Dutch Crown Princess Catharina-Amalia is under heightened security over concerns that she could be targeted by criminals. These fears, voiced by security and terrorism experts, have forced the 18-year-old to move out of her student accommodation in Amsterdam and return to the Huis ten Bosch royal palace in The Hague, her parents, King Willem-Alexander and Queen Maxima of the Netherlands, revealed last week.
“She can hardly leave the house,” Dutch news agency ANP quoted Queen Maxima as saying during a state visit to Sweden with her husband.
Police and the Dutch government have remained silent on the matter but experts believe the threat to Princess Amalia, whose formal title is Princess of Orange, is serious. According to the analysts, it is “highly likely” that criminal groups linked to drug trafficking are behind the threats.
If this is the case, it would mark an unprecedented change for the Netherlands, with criminal organizations escalating from settling scores among rivals to threatening democratic institutions. Even Prime Minister Mark Rutte, who often rides his bicycle to work, has also had to accept heightened security due to threats on his life.
“These kinds of threats were considered practically impossible a few years ago,” sociologist Paul Schnabel told EL PAÍS by phone, referring to the fears over Princess Amalia’s safety.
The heir to the Dutch throne, who is studying a politics and economics degree at the University of Amsterdam, has been largely confined to the royal palace: she only leaves to go to classes. “It has enormous consequences for her life,” Queen Maxima said at a news conference last week. “It means that she’s not living in Amsterdam and that she can’t really go outside.”
“This is terrible news, for her in the first place,” added Rutte. “Everyone involved is doing everything possible to make sure she is safe.”
It is not uncommon for state figures to receive threats because of their position, but in this case “there is no clear ideological element or a political goal,” says Jelle van Buuren, a security expert at Leiden University in the Netherlands. “When the target is no longer money, but the state, its symbols and institutions, it can be considered a form of terrorism.”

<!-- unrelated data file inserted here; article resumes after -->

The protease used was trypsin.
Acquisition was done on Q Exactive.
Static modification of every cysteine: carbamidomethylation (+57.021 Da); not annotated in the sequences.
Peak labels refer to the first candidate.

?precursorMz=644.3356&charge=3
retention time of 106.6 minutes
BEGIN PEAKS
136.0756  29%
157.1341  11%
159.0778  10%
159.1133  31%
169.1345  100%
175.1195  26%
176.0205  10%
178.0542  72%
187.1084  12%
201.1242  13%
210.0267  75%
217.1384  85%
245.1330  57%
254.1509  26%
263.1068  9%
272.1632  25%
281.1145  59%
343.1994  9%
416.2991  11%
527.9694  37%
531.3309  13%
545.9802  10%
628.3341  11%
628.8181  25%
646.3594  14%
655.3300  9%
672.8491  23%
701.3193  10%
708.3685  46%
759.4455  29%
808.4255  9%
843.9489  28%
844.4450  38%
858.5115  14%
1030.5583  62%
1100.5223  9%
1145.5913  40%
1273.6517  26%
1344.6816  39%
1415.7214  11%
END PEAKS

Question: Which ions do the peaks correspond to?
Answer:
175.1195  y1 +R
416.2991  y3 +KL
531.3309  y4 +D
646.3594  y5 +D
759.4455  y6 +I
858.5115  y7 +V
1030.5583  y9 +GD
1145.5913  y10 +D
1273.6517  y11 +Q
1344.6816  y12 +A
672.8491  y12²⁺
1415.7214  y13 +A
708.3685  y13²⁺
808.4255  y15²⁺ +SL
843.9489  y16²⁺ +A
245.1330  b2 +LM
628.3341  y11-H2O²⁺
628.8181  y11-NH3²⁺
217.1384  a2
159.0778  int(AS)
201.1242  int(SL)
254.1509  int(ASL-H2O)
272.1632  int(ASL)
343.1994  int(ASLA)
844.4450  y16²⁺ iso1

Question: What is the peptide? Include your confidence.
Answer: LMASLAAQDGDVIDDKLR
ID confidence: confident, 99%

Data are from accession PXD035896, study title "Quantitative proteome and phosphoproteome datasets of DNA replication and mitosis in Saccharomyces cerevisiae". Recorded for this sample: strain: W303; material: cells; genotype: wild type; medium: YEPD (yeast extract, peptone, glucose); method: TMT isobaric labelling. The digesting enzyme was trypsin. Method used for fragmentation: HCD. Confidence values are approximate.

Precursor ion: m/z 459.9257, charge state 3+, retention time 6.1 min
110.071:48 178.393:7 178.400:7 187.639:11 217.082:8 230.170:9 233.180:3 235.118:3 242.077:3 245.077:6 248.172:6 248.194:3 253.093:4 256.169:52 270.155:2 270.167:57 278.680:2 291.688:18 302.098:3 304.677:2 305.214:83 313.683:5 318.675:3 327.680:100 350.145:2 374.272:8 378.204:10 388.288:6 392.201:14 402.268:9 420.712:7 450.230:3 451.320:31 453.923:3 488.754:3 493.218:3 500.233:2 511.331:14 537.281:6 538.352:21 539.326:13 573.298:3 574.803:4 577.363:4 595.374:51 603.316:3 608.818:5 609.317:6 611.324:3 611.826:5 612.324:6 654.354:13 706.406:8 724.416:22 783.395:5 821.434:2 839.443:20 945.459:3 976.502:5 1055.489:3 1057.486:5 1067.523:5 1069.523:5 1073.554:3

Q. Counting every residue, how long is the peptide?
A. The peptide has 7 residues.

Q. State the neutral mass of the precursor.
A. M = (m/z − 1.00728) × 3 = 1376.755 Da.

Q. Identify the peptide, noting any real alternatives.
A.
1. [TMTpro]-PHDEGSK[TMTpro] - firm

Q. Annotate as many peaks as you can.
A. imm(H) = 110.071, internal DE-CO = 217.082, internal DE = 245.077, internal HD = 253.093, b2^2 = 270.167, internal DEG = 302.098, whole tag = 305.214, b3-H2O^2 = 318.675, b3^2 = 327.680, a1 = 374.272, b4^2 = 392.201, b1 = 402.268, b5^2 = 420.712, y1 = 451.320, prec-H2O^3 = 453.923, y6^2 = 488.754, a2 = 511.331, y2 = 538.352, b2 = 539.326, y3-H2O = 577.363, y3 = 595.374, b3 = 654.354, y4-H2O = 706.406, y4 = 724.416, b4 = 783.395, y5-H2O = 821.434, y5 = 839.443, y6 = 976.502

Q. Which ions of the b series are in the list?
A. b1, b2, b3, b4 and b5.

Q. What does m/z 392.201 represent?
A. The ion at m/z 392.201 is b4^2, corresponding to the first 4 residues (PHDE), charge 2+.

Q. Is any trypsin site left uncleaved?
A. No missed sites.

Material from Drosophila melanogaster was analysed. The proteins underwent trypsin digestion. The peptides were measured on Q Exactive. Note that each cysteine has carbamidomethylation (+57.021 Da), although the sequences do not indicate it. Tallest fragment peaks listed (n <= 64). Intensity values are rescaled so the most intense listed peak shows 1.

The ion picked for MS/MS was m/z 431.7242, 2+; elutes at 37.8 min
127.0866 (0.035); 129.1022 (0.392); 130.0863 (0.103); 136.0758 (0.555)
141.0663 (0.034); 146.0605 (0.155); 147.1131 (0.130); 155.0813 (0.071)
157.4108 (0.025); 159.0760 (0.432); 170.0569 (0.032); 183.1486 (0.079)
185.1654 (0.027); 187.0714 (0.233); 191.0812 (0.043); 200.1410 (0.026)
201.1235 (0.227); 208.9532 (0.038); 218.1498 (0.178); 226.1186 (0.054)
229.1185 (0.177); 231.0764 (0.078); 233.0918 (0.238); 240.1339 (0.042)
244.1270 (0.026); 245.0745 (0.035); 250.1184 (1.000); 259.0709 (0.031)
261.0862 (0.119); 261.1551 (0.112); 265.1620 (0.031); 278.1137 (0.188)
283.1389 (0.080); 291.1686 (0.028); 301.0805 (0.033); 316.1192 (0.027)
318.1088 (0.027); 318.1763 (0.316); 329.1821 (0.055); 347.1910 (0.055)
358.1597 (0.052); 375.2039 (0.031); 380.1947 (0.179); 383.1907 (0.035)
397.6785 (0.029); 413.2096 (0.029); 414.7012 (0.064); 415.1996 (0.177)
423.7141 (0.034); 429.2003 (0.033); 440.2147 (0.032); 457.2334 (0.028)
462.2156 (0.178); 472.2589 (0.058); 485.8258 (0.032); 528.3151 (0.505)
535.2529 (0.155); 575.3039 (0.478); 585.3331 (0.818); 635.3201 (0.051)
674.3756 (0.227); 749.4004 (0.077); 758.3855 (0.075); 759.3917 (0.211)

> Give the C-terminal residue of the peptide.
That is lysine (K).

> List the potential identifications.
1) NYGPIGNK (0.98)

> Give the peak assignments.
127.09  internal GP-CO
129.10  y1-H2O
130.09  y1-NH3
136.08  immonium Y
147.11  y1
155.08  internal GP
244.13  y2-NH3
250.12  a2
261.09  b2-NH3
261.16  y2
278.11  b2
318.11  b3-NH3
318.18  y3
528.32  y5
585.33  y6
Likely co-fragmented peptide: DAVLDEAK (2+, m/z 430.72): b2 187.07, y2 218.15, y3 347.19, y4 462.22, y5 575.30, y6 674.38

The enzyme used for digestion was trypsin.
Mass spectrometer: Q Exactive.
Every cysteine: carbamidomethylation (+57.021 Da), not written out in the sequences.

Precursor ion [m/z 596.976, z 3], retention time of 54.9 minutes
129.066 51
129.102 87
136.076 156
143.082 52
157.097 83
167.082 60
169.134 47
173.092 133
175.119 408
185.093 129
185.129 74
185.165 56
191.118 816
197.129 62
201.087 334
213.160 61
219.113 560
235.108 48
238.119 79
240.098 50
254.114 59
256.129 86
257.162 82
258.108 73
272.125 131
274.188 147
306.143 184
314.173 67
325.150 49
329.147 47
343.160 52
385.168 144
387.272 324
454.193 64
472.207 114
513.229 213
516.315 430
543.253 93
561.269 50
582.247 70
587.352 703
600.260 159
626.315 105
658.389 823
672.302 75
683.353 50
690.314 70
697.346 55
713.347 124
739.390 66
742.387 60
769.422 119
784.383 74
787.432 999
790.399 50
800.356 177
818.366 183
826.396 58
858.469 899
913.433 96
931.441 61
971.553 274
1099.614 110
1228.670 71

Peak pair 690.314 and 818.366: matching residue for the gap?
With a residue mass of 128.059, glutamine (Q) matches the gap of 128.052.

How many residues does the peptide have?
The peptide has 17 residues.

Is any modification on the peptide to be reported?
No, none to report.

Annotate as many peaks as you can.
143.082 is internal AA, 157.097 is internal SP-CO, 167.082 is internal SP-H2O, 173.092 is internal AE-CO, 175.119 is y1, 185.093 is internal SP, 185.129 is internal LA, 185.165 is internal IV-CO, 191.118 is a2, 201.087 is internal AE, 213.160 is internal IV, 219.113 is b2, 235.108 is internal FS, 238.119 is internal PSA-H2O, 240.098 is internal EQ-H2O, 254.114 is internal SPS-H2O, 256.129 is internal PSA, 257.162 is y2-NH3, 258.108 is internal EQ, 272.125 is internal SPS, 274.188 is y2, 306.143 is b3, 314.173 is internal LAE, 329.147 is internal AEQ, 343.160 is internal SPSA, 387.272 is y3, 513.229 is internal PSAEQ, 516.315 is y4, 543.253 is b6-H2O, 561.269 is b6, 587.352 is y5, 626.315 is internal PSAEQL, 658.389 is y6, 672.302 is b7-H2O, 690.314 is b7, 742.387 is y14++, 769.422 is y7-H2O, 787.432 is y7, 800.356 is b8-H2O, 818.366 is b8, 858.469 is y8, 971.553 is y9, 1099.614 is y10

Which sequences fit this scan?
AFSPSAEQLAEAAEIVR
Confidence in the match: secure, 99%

Last month, several Dutch media outlets reported that the princess was under heightened security due to fears that she may be targeted by criminal groups. The daily newspaper De Telegraaf said that “the prime minister and the princess were referred to in encrypted messages from organized crime about an alleged attack or kidnapping.”
Erwin Bakker, professor of Terrorism Studies at Leiden University, agrees that the threats indicate that organized crime has reached a new level. “Perhaps we feel distanced from places like Mexico or Italy, where we have seen mafia crimes, but that is a way of denying reality. The government has realized that organized crime threatens the legal order, and that it must invest more in security.”
Murder of Peter R. de Vries marks turning point
Experts point to the July 2021 fatal shooting of Dutch investigative reporter Peter R. de Vries in central Amsterdam as a turning point for organized crime. Two men were arrested, but investigators have yet to track down all the suspects. The criminals filmed De Vries’s murder and shared the footage, which according to prosecutors “shows terrorist intent.” “We think that the murder of De Vries was intended to frighten the population of the Netherlands,” said the public prosecution. It is the first time that a crime of this kind has been classified as a terrorist act.
According to Bakker, the case “forces us to reassess the very definition of terrorism, because we are witnessing a threat against democracy and the rule of law.”
De Vries, 64, supported the crown witness in the Marengo trial against leading members of the Mocro Maffia, a Dutch-Moroccan drug trafficking organization. In 2019, the Netherlands was shocked by the murder of 44-year-old Dutch lawyer Derk Wiersum, who was representing the same crown witness in the case. Two years later, De Vries was killed.
The Mocro Maffia is made up of several gangs, and principally operates in Antwerp, Belgium, and in Amsterdam, although they have an international network of contacts. One of its main leaders is Ridouan Taghi, who is behind bars in a maximum security prison in the south of the Netherlands.
But organized crime is not just targeting the state. Four Dutch citizens were arrested in September in and around The Hague after police found a car with weapons and petrol bottles in Belgium. The vehicle had a Dutch license plate and was found in front of the home of Belgian Minister of Justice Vincent van Quickenborne. The Belgian media pointed out that the politician, who spent a few days under heightened security, had received serious threats from “the drug world.”
According to Van Buuren, “the Netherlands has a privileged geographical position for transporting and producing products of all kinds, including drugs.” “We have Schiphol airport and the port of Rotterdam, great connectivity and good roads,” he explained. But the expert says that until the deaths of Wiersum and De Vries, Dutch society believed that these types of criminals only targeted one another. For Bakker, organized crime is one of the biggest threats facing the Netherlands. “The violence of organized crime undermines the legal democratic order,” he said.
Both experts believe a national debate is needed, arguing the problem has not been effectively addressed. “There are differences in parliament regarding the legalization of drugs, but not so on security issues: we have to talk,” said Van Buuren.